I am calculating option delta using py_vollib.black_scholes

from py_vollib.black_scholes.greeks.analytical import delta

if option_type == 'call':
    delta_calc = delta('c', S, K, t, r, sigma)
elif option_type == 'put':
    delta_calc = delta('p', S, K, t, r, sigma)

How do I calculate the sigma? Do I need the closing process of the underlying for one year?

Please keep in my mind, I am a python programmer and I do not understand the math behind it.

  • 1
    $\begingroup$ I am not familiar with py_vollib.black_scholes. Are the functions you call the option prices or the delta? 2 different things. $\endgroup$
    – AlRacoon
    Feb 18 at 18:35
  • $\begingroup$ I second @AIRacoon's comment. I would be surprised if BS() would be delta.a quick Google search suggests there delta() implemented to do just this $\endgroup$
    – AKdemy
    Feb 18 at 18:59
  • 2
    $\begingroup$ Sigma is IV and you cannot use historical vol. See here for details. $\endgroup$
    – AKdemy
    Feb 18 at 19:02
  • $\begingroup$ Sigma is the volatility of the underlying based on mathworks.com/help/symbolic/… σ is the standard deviation of continuously compounded annual returns of the stock, which is called volatility. $\endgroup$
    – Titu
    Feb 18 at 19:58
  • 1
    $\begingroup$ It explains how to find IB if you scroll down in the MATLAB link you provided. $\endgroup$
    – AKdemy
    Feb 19 at 0:04

2 Answers 2


Do you have the price of the option and the other variables? The sigma is commonly known as implied volatility, which is another way of quoting the option price. Usually it is listed alongside the price of the option and its other variables.

If it is not listed, you can also solve for sigma numerically by using a root finding approach such as SOLVER in Excel or Newton's method coded out (or by using packages).

  • $\begingroup$ Most of the examples, I saw. People set sigma as 0.2 or 0.3. σ is the standard deviation of continuously compounded annual returns of the stock, which is called volatility. I am thinking of doing something like this and pass daily returns for a year. Am I thinking right? import numpy as np import math returns = [0.05, 0.03, -0.02, 0.08, -0.01, 0.13, -0.06] def annualized_volatility(returns): returns_np = np.array(returns) std_daily = returns_np.std() * np.sqrt(252) return std_daily sigma = annualized_volatility(returns) print(sigma) $\endgroup$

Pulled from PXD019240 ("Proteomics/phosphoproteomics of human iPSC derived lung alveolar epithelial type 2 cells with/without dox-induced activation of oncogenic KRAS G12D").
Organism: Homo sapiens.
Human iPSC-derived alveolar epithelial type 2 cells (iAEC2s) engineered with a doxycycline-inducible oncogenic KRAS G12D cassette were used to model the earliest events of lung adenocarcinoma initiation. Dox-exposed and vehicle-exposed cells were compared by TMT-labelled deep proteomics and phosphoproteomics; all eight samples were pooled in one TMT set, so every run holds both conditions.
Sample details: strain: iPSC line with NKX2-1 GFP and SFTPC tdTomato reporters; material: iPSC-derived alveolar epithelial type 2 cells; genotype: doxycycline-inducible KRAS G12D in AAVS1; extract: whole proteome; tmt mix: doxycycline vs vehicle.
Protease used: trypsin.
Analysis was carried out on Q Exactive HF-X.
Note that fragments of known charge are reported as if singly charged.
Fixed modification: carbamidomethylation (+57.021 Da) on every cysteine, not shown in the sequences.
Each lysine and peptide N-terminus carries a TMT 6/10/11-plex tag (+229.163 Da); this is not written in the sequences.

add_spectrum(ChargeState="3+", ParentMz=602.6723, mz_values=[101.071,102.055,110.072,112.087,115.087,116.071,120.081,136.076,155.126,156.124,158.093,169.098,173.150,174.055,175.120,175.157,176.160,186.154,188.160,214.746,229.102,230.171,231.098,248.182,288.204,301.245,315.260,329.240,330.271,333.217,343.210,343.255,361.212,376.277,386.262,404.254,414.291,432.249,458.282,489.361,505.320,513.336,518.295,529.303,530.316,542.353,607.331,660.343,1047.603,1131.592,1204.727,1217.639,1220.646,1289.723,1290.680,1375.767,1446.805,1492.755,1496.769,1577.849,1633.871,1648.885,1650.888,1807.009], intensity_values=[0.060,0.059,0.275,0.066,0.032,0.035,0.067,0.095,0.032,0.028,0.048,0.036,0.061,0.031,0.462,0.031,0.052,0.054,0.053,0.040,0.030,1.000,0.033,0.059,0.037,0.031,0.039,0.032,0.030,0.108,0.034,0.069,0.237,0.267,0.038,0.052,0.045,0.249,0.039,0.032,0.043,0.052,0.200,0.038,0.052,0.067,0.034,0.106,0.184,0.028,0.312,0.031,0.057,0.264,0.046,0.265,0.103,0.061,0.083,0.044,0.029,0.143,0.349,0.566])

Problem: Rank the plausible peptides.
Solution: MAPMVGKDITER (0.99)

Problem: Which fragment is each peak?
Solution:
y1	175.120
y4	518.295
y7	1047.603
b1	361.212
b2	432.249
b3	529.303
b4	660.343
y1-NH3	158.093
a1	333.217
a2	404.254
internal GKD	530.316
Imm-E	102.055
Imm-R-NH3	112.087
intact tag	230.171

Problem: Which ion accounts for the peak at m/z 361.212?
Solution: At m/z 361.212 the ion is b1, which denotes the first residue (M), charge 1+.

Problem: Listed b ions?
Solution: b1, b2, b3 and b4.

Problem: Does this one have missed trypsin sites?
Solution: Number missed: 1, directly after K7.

– Titu
    Feb 18 at 20:32
  • 2
    $\begingroup$ You are using historical volatility, which is not correct. $\endgroup$
    – KaiSqDist
    Feb 18 at 20:47
  • $\begingroup$ How do the option chain prices get calculated? How do the brokers calculate sigma when there is no volume? Don't they use historical data? The problem I am to solve is this but the mods considered it a duplicate. quant.stackexchange.com/questions/78389/… $\endgroup$
    – Titu
    Feb 19 at 23:24

You need, for each point of the implied volatility surface, the relative quote from option market:

from py_vollib_vectorized import vectorized_implied_volatility  

quotes: np.ndarray = np.array([5.0,10.])
s0: float = 100
tau: np.ndarray = np.array([0.1,0.2])
strike: np.ndarray = np.array([105.0,110.])
risk_free_rate: float = 0.02

# $_implied_volatilities_for_puts
vectorized_implied_volatility(quotes, s0, strike, tau, risk_free_rate, 'p').values
  • $\begingroup$ And how does it help me evaluate delta? I have the option price, but not the delta. Can I reverse calculate? $\endgroup$
    – Titu
    Feb 19 at 23:26
  • $\begingroup$ Sigma in this case is not a number estimated from historical data, instead is an implied volatility estimated from market expectations. Implied volatility and options premiums move together since as markets expects more (less) volatility for the underlying process, it will reflects in option markets as an increase (decrease) in implied volatilities -> hence, in option premium -> hence, in time value of the option. $\endgroup$
    – BloomShell
    Feb 27 at 14:12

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